China is armed with a large nuclear arsenal, which, according to the Pentagon’s 2009 report, includes road-mobile intercontinental ballistic missiles, anti-satellite weapons and strategic nuclear submarines. “While US strategic forces still far outnumber those of China’s, China would be able to inflict significant damage on most large American cities with these survivable systems,” the Pentagon stated.

Japan’s military limitations are not due to inadequate technological capabilities—in fact, Japan is well ahead of China. Any return to Japanese militarism would have to overcome the persistent opposition of working people that was reflected in the widespread hostility to the deployment of Japanese troops to Iraq. Acquiring nuclear weapons would run headlong into the memories of the American atomic bombs dropped on Hiroshima and Nagasaki.

Scaremongering about North Korea has thus played an important role in providing the pretext for a more assertive military role for Japan. Koizumi used the issue of Japanese citizens kidnapped by North Korean agents in the 1970s and 1980s to whip up Japanese nationalism and rule out any concessions to Pyongyang. Citing the North Korean missile and nuclear “threats”, Koizumi began the development of a joint-missile shield with the US and other military-related space programs.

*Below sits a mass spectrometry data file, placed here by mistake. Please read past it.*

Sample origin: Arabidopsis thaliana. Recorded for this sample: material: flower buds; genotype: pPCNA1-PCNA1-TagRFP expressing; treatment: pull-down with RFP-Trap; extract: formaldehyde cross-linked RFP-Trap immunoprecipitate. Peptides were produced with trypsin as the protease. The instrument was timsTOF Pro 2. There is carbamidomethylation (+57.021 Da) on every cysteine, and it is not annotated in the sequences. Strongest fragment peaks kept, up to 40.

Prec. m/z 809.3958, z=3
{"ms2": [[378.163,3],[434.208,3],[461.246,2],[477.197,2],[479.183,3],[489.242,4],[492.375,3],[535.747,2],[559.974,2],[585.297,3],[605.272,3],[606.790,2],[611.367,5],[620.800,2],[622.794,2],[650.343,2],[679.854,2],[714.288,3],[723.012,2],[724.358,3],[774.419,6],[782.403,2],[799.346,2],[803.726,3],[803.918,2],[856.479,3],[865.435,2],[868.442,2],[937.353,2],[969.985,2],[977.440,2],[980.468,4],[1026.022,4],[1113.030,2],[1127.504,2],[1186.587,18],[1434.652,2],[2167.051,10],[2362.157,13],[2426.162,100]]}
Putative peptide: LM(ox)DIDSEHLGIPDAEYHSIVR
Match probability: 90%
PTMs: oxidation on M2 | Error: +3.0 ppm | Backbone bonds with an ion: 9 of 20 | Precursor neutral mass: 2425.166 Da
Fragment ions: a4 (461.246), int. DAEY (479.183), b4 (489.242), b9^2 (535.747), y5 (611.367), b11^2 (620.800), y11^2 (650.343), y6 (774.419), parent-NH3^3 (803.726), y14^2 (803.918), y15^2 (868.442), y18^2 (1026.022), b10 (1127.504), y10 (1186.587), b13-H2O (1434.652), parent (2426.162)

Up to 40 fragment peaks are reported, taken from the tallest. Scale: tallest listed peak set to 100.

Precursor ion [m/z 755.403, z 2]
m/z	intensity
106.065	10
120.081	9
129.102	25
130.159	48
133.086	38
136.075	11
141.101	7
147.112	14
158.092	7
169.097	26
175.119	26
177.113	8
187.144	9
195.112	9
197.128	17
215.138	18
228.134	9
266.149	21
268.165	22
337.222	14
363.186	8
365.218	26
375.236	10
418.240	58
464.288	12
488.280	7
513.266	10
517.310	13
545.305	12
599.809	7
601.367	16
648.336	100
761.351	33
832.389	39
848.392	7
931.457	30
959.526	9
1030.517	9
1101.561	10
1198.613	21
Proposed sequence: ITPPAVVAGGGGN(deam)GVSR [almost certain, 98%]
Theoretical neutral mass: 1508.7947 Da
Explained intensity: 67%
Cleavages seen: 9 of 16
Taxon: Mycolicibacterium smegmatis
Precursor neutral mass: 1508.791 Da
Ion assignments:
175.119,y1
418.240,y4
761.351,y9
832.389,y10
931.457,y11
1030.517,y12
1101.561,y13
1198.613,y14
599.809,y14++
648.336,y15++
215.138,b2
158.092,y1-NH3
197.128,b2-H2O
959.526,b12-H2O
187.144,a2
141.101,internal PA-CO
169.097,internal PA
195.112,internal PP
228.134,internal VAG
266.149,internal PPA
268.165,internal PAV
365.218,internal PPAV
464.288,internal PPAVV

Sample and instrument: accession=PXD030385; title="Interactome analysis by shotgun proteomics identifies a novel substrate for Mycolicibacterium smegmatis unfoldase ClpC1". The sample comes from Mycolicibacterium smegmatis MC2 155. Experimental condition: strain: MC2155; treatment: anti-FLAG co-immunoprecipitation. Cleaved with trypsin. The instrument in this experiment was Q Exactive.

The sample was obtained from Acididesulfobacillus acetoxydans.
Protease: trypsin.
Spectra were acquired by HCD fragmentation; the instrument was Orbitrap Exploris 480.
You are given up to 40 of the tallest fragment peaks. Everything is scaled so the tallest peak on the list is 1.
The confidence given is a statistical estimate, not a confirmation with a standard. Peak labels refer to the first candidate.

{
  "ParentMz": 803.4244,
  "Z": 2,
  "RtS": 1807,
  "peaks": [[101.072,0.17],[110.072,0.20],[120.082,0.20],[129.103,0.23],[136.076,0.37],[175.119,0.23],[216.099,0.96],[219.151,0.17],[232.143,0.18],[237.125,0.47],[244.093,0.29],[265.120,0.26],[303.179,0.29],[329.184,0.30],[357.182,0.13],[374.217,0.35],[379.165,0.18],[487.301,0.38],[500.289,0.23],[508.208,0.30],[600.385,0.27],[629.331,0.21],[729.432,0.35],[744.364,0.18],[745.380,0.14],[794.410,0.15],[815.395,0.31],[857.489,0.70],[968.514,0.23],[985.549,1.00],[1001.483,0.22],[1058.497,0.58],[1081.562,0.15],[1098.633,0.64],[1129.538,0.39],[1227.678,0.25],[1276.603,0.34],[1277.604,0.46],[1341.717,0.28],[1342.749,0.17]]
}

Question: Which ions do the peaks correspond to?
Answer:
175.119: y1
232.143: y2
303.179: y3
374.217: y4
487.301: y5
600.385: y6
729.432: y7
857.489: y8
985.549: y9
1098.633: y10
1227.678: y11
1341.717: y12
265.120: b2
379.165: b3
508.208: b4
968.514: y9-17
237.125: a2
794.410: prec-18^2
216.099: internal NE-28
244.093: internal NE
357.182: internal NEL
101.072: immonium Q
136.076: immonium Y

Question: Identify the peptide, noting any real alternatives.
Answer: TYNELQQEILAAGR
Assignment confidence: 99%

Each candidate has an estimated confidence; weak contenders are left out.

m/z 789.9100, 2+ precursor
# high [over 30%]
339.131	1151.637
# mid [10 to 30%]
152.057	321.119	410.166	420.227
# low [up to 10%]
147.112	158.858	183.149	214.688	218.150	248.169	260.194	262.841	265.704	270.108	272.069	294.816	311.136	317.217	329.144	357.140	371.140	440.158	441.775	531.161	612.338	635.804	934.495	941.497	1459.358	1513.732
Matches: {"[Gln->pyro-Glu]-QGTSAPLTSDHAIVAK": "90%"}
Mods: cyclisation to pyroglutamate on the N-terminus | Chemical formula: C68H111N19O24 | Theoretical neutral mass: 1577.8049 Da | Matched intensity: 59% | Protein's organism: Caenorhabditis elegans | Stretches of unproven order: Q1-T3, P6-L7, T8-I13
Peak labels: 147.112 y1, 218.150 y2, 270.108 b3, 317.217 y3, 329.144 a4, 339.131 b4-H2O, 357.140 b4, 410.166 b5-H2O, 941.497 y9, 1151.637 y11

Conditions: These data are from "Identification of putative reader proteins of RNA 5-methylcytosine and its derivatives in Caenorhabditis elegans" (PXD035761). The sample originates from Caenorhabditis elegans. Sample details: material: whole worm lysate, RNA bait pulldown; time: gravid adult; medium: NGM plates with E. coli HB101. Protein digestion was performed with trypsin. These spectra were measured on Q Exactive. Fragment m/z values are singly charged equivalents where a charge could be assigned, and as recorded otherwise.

As a result, Tokyo has become increasingly frustrated that Washington has adopted a more conciliatory approach to North Korea. American negotiators have generally ignored Japanese demands to resolve the abduction issue with North Korea. While nominally supporting Japan’s demands for a tough UN Security Council resolution last week, the US was more interested in finding a compromise with China and Russia and restarting the six-party talks.

In an outburst last week, LDP Secretary General Hiroyuki Hosoda thundered that the former Bush administration was “weak-kneed” on North Korea and criticised its handling of the issue. The barrage was clearly not just aimed at Bush, as Obama has continued the main thrust of the previous administration’s policies toward Pyongyang.

Although the furore over the North Korean missile test may pass for now, Japan’s belligerent stance is another sign of the growing tensions between the major powers as each manoeuvres to pursue its economic and strategic interests in North East Asia.